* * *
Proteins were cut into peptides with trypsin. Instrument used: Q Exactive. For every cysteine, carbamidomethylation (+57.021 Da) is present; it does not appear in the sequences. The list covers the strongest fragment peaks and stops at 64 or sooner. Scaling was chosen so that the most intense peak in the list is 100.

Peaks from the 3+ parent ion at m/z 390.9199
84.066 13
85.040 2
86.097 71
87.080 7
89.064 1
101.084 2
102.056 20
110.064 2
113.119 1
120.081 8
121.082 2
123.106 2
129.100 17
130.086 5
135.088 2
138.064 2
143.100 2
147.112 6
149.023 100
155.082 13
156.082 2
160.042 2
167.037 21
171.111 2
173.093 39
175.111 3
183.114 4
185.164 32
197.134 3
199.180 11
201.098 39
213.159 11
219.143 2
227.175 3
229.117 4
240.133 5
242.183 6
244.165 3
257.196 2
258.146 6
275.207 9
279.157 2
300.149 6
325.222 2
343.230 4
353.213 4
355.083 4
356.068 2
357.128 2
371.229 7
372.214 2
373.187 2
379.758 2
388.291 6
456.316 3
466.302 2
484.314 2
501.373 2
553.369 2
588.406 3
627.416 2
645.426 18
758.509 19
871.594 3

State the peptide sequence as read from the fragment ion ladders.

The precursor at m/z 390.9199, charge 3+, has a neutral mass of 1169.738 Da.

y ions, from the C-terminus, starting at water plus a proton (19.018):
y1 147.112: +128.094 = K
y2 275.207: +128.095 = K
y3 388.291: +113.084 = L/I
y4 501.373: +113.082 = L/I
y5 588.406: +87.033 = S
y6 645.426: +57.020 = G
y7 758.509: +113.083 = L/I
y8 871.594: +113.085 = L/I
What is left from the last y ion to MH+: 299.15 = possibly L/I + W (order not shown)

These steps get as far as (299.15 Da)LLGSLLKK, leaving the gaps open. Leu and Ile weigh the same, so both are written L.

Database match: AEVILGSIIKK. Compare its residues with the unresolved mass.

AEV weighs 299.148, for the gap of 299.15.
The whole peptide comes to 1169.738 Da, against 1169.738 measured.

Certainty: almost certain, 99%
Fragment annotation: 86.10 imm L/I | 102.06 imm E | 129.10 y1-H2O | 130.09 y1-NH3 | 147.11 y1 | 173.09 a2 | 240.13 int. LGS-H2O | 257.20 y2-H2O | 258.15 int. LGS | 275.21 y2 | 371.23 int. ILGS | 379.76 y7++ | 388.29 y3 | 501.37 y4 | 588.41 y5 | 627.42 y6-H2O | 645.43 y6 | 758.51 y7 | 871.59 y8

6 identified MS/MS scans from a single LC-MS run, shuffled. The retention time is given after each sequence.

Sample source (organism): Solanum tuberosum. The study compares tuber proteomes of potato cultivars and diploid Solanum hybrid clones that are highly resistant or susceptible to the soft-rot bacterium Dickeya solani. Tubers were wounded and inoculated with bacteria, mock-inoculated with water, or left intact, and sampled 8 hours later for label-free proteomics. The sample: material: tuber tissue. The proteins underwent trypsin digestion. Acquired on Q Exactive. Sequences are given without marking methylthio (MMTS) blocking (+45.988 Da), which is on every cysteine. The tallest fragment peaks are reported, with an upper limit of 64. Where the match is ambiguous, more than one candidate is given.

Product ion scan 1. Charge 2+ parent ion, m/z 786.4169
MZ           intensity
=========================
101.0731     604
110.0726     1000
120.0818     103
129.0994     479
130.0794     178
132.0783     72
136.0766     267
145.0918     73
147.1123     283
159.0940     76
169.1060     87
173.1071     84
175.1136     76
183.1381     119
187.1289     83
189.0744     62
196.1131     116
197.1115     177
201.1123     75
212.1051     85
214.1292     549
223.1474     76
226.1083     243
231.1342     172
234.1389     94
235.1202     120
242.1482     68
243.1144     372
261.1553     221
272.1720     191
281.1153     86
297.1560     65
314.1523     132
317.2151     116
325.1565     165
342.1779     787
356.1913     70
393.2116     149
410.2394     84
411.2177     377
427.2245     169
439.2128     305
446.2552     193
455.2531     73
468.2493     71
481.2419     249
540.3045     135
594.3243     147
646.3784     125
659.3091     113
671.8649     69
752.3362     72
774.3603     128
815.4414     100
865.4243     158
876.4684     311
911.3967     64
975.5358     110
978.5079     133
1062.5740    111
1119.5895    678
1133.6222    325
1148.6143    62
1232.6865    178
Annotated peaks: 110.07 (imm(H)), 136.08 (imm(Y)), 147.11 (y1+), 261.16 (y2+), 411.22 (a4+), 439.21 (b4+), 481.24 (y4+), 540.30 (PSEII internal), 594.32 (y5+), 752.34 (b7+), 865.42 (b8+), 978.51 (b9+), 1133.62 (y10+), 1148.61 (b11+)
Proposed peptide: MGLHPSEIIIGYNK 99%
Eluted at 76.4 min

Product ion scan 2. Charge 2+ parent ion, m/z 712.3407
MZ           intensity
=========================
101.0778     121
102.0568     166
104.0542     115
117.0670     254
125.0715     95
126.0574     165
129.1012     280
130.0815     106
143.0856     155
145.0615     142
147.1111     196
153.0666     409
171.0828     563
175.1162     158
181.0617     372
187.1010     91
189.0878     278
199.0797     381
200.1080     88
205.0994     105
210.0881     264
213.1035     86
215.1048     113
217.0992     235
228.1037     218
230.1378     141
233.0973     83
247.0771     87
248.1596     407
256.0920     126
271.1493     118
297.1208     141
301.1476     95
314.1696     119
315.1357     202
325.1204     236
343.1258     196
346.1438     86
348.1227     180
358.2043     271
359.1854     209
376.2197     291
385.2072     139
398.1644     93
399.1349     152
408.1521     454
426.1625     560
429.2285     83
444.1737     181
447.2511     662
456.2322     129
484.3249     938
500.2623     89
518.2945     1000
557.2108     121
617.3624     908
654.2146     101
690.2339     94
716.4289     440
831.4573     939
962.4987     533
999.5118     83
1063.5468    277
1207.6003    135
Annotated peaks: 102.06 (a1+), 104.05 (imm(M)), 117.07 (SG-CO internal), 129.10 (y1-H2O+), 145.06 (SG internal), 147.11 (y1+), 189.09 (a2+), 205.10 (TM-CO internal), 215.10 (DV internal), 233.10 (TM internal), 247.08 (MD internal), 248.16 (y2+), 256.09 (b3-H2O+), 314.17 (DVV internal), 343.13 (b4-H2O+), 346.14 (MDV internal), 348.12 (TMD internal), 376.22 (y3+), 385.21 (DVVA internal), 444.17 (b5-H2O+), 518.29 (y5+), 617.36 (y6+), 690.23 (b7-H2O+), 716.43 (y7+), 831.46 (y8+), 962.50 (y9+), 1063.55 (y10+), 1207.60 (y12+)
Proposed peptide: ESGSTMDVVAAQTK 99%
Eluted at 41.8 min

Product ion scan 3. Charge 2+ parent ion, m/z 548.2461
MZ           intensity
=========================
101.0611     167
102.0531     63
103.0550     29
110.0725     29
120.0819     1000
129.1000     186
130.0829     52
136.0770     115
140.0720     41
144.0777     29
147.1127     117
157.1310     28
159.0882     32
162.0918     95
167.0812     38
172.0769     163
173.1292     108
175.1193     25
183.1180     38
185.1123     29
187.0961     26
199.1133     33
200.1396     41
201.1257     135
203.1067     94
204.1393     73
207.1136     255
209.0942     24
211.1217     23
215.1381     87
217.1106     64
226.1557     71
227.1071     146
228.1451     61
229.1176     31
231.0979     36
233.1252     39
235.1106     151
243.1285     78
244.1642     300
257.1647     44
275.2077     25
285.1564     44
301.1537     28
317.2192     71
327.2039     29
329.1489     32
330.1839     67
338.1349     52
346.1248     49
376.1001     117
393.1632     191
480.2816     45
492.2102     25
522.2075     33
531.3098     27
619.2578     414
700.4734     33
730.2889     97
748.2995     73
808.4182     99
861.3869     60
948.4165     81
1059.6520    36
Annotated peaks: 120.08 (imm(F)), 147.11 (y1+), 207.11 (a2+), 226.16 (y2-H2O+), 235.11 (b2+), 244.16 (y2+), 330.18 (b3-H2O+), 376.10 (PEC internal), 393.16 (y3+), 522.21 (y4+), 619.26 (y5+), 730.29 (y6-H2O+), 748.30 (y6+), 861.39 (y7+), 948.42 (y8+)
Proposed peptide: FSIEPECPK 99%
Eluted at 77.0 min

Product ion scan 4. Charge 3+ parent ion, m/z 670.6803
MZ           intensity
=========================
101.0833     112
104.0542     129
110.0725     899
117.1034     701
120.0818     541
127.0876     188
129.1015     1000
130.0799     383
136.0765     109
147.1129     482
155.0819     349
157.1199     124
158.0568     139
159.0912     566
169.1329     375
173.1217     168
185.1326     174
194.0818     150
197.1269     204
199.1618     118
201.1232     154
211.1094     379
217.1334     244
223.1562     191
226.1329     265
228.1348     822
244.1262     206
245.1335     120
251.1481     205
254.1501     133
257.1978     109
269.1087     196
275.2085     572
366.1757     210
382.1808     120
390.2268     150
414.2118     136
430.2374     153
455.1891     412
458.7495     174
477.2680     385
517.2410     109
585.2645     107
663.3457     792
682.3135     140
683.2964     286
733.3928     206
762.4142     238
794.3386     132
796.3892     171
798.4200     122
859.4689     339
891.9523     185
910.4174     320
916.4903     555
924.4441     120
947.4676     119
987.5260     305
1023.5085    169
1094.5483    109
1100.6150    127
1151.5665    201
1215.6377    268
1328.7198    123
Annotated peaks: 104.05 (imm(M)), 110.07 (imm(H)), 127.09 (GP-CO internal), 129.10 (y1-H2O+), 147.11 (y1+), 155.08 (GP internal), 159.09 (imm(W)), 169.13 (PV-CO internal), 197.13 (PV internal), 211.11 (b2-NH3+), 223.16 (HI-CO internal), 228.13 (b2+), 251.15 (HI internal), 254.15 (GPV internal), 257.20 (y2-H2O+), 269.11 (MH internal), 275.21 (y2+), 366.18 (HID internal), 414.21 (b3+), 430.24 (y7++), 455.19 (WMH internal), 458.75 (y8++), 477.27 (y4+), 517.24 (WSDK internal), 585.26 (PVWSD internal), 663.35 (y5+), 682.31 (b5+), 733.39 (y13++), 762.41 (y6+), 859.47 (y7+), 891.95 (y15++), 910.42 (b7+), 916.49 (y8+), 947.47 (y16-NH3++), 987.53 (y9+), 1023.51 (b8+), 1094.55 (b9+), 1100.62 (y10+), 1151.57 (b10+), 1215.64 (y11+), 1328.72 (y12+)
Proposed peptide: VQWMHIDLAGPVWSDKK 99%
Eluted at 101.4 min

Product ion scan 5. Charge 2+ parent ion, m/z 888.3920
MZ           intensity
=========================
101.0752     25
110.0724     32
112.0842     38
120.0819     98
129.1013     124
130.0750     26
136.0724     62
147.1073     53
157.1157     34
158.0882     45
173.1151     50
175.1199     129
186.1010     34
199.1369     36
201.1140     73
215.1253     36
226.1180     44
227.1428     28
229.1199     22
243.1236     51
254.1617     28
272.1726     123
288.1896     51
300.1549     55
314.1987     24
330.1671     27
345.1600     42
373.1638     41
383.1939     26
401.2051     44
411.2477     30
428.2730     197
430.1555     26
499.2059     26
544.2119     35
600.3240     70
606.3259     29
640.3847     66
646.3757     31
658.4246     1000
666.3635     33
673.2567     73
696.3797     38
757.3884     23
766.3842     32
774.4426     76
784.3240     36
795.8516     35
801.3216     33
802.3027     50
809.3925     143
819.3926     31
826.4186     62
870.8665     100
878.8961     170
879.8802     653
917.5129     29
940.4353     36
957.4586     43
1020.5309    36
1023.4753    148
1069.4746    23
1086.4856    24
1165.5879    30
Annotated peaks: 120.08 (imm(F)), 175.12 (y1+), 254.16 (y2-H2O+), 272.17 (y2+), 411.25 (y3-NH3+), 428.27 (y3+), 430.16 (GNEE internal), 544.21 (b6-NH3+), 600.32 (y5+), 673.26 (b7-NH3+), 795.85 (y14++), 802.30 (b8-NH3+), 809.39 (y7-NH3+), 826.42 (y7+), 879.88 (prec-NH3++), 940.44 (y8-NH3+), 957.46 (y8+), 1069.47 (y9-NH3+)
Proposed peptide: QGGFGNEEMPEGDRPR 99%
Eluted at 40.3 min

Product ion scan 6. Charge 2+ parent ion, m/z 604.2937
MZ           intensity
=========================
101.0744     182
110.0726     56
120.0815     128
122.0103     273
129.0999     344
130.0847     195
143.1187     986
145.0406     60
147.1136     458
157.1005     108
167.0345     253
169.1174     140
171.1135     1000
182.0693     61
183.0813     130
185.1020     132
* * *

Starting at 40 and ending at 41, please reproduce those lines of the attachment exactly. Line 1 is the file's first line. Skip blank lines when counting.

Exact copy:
244.165 3
257.196 2